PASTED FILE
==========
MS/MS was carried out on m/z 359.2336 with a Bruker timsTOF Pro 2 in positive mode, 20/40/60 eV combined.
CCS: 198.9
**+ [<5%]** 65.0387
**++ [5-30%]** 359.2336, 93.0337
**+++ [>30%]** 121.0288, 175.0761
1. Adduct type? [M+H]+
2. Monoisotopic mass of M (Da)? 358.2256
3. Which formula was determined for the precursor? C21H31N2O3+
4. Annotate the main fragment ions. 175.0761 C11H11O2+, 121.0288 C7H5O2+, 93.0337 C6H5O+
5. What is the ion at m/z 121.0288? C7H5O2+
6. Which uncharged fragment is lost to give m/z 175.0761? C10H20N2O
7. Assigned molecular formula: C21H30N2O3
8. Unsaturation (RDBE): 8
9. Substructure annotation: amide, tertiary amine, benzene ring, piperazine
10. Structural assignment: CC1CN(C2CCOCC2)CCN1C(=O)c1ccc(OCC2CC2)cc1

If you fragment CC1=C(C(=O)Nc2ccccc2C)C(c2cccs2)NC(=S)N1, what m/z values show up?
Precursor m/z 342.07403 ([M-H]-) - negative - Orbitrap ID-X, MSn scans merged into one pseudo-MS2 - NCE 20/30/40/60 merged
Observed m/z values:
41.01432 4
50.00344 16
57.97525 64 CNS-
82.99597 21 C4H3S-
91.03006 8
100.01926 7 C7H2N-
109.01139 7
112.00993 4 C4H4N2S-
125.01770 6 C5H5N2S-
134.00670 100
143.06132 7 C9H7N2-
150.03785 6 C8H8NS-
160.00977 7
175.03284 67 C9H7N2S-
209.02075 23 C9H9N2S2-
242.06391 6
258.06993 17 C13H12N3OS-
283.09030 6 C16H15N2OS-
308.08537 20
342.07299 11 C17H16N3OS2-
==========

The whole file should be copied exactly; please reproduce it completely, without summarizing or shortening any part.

MS/MS was carried out on m/z 359.2336 with a Bruker timsTOF Pro 2 in positive mode, 20/40/60 eV combined.
CCS: 198.9
**+ [<5%]** 65.0387
**++ [5-30%]** 359.2336, 93.0337
**+++ [>30%]** 121.0288, 175.0761
1. Adduct type? [M+H]+
2. Monoisotopic mass of M (Da)? 358.2256
3. Which formula was determined for the precursor? C21H31N2O3+
4. Annotate the main fragment ions. 175.0761 C11H11O2+, 121.0288 C7H5O2+, 93.0337 C6H5O+
5. What is the ion at m/z 121.0288? C7H5O2+
6. Which uncharged fragment is lost to give m/z 175.0761? C10H20N2O
7. Assigned molecular formula: C21H30N2O3
8. Unsaturation (RDBE): 8
9. Substructure annotation: amide, tertiary amine, benzene ring, piperazine
10. Structural assignment: CC1CN(C2CCOCC2)CCN1C(=O)c1ccc(OCC2CC2)cc1

If you fragment CC1=C(C(=O)Nc2ccccc2C)C(c2cccs2)NC(=S)N1, what m/z values show up?
Precursor m/z 342.07403 ([M-H]-) - negative - Orbitrap ID-X, MSn scans merged into one pseudo-MS2 - NCE 20/30/40/60 merged
Observed m/z values:
41.01432 4
50.00344 16
57.97525 64 CNS-
82.99597 21 C4H3S-
91.03006 8
100.01926 7 C7H2N-
109.01139 7
112.00993 4 C4H4N2S-
125.01770 6 C5H5N2S-
134.00670 100
143.06132 7 C9H7N2-
150.03785 6 C8H8NS-
160.00977 7
175.03284 67 C9H7N2S-
209.02075 23 C9H9N2S2-
242.06391 6
258.06993 17 C13H12N3OS-
283.09030 6 C16H15N2OS-
308.08537 20
342.07299 11 C17H16N3OS2-